Majnu ka Tila and the romance of sepak takraw

Around six in the morning, when kirtans are being sung by the faithful at the Majnu ka Tila Gurudwara, some people gather in a small park across the road, tie a net between a piece of bamboo and a electrical pole and then begin to play a game with a hollow ball made of woven bamboo. Though it looks like volley ball but instead of hands, they are only using their feet and head.

As the players begin training life continues on both sides of the park on one side the Gurudwara and the interstate road, and on the other, the working class area of Aruna Vihar where bystanders take in the game from tightly crowded terraces overlooking the park while brushing their teeth. But those people are perhaps unaware that a game of sepak takraw is going on, for it is an unusual venue for an unusual sport.

The players are soon joined by a older man, Hemraj who is also the national sepaktakraw coach. According to Hemraj, the game started in this unexpected part of the country some 7-8 years back. "The game originated from Thailand and in India it is strongest in the North Eastern states.

But in 2004 there were some job openings in the sports quota in a public sector and the trials were taking place in Delhi. Since there is a lot of cheap accommodation in this area a lot of them stayed here. They started playing regularly in this park," he recalls. Hemraj had himself played the sport, so he thought it would be a good way to demonstrate the game to locals.

"It did not take very long before kid's started showing up. The game is very dynamic, there is a lot of jumping, and it looks like kung fu in the movies," says Hemchand. The Manipuri students left soon after their sports trials but by the time they left there was a self-sustaining bunch of enthusiasts playing the game in the mornings and evenings.

Now along with the original batch of players there is a talented sub junior squad shaping up and another 30 even younger children struggling with the basics of a backflip. The seniors have even taken up the responsibility of training the youngsters.

The initial enthusiasm for the coolest quotient of the game has given way to appreciation for it's entirety. "At first we only wanted to learn how to perform the overhead kick. Even now when an uninitiated person sees the sport he likes only that move. But we now find every aspect of the game exciting. The backflip kick looks the most challenging, but blocking that kick is just as difficult," says Rohit, 23.

The players have grown from eager amateurs to serious professionals. They comprise the core of the Delhi men's squad that regularly bags the silver medal at national competitions, including this year's Ranchi National Games. "We only lose to Manipur. It's only a matter of time before we beat them," they say confidently. One of the players, Sandeep, 21, even took part at the 2010 Guangzhou Asian Games where India narrowly missed out on a medal in the men's discipline.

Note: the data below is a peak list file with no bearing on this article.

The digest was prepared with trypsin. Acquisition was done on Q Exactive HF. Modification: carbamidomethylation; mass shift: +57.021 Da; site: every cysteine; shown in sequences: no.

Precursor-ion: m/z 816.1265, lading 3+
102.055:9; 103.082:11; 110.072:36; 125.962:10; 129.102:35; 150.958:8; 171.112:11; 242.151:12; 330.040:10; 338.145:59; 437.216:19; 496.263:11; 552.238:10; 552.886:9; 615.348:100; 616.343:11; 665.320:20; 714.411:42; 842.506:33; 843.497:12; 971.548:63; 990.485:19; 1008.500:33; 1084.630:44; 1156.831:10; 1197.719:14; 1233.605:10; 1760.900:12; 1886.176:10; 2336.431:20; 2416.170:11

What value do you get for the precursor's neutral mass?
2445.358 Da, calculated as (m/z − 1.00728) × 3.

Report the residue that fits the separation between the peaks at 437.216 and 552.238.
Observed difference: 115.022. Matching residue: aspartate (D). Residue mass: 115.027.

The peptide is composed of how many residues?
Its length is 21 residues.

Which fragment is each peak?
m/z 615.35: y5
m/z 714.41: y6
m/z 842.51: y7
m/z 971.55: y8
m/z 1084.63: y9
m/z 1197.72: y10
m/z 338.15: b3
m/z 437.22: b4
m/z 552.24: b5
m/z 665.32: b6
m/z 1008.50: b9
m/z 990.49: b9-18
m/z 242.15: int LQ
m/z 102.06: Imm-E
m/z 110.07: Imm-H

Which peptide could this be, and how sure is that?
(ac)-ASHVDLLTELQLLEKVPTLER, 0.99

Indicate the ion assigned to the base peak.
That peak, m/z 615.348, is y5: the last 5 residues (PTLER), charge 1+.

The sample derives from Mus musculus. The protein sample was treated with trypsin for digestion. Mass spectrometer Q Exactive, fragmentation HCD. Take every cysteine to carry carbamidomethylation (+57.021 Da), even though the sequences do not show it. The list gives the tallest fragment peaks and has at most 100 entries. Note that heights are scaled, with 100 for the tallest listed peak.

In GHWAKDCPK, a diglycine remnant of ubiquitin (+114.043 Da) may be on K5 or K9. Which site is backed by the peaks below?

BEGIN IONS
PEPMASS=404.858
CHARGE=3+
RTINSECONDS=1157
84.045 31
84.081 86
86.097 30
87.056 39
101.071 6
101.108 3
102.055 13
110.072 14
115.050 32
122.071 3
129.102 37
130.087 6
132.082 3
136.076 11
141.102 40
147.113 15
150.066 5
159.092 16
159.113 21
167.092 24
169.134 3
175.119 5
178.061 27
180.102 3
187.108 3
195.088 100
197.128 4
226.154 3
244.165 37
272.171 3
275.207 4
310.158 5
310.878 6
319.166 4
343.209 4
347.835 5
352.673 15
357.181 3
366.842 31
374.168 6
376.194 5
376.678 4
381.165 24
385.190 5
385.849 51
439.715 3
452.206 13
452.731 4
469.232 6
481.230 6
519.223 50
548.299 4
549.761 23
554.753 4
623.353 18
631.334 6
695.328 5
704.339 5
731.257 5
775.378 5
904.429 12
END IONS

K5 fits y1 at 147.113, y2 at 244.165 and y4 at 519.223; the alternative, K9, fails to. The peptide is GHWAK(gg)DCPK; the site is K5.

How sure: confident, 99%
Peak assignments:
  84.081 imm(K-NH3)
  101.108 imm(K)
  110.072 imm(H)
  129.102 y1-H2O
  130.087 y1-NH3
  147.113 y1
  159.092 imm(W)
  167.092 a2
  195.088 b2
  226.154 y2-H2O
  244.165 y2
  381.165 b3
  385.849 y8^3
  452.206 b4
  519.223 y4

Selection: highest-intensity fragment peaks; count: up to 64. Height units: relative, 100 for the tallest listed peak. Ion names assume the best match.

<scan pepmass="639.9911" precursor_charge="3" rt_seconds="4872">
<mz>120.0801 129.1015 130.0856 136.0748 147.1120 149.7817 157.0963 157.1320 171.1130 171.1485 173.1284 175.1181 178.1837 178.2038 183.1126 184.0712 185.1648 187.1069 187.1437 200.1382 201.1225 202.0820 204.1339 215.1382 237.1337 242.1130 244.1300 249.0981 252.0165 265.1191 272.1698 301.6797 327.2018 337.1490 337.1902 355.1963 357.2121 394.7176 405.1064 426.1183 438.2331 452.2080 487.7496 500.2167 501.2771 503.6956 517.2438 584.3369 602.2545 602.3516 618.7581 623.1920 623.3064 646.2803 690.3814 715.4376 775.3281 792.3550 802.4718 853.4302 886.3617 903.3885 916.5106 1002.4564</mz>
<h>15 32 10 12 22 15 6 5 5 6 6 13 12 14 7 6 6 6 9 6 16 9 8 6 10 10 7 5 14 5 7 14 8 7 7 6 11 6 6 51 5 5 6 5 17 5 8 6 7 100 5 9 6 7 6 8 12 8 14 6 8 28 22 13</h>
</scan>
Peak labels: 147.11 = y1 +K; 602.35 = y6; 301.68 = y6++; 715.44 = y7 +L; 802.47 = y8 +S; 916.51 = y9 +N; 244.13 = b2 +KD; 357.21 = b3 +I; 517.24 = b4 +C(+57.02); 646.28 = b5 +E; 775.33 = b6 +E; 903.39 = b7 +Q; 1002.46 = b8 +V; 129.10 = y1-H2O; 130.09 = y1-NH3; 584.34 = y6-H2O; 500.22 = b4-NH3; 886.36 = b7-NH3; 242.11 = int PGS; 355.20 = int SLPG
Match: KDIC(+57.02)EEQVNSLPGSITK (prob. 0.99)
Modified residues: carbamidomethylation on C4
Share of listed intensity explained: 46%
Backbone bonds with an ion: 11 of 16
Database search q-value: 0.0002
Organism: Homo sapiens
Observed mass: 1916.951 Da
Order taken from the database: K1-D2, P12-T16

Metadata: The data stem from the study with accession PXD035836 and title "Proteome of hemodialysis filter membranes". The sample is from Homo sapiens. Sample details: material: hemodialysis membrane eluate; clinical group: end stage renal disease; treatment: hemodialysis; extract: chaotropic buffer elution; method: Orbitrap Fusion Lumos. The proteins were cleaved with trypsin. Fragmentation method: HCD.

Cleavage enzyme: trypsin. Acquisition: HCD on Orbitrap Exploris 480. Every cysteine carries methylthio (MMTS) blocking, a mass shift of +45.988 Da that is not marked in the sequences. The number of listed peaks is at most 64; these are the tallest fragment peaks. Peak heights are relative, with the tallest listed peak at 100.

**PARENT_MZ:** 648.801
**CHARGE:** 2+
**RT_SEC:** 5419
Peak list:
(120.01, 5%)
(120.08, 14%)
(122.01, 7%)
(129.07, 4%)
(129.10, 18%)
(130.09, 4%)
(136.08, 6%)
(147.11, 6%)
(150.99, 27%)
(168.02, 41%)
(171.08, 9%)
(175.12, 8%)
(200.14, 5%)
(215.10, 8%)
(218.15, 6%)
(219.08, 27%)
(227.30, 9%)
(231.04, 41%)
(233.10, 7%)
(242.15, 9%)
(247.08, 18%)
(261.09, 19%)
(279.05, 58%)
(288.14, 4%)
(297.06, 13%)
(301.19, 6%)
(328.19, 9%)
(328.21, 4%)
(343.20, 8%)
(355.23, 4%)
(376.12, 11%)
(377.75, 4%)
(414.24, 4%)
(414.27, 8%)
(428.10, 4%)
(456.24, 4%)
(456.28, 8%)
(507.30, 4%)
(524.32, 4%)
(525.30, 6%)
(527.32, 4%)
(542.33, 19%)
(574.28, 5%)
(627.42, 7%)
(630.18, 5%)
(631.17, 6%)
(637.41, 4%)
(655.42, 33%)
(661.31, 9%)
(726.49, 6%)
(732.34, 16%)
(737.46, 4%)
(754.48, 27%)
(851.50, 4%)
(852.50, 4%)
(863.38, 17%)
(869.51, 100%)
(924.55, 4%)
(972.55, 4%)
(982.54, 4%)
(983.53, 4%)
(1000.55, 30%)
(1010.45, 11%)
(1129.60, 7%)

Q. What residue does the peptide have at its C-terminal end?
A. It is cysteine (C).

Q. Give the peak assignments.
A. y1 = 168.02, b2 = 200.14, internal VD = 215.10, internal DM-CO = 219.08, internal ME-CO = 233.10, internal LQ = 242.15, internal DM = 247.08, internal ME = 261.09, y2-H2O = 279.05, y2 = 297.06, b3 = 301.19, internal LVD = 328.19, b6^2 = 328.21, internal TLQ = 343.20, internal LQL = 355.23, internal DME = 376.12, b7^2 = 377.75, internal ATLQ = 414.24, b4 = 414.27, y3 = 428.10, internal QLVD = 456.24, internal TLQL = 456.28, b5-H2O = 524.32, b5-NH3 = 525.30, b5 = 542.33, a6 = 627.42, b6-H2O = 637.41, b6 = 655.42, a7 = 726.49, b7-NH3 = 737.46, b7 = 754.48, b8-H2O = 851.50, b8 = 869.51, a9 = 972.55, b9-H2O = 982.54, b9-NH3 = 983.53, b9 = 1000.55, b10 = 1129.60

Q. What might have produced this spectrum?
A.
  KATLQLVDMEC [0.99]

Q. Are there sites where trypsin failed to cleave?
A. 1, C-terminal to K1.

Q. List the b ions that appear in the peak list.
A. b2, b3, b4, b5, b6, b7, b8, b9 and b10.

It's a huge achievement for the boys most of whose families are of modest means. Sandeep's father works as an auto driver, while Rohit's is a tailor. Only one, Rashid, is employed. He has a small shirt making unit. The only thing they have in plenty is passion for the game.

In fact, almost all of them have a tattoo symbolising some aspect of the game that they got imprinted at the hands of a roadside artist at the weekly bazaar. Rakesh, has gone the literal way and inked the sepak takraw ball on his chest, Sandeep has the Olympic rings tattooed on his calf. "I got it done a couple of years back. I was trying to motivate myself to get into the Asian Games squad, but since I did not know the emblem, I just got one with the Asian Games squad."

Despite the success, most of the players have had to deal with criticisms from their family asking them to study or at least play a 'real sport'.

There were more obstructions too, the morning playing sessions had to be stopped a few months back when the MCD decided the park was not to be used for playing purposes. Players who have made the grade for the state level are expected to train at the Sarojini Nagar SAI center. If the makeshift academy survives it will only be because of its convenience.

"During regular days we make an attempt to go to Sarojini Nagar three times a week. But it is a long way away, we live right here at Aruna Vihar. It takes a couple of hours by bus simply to get there to train and and by the time we return it's already 9.30. Before competition when we have to train regularly, we get permission to train here," says Dinesh, Sandeep's brother.

Back at the park, the players continue with their game until it becomes too hot to continue. "I don't really know why we continue to play this game. None of us have studied past class 12 because Delhi Univeristy colleges don't consider sepak takraw a valid sport for admission. No one here is working with any Public Sector company. Once there was a job opening with Manipur Police, and a few of us went but we did not join. The culture there is completely different, and people would look at us in a funny way," recalls Rashid.

Drawing comparison with the historical antecedents of the area, Rashid says "This area may be Majnu ka Tila, but you can say we are the real Majnu's.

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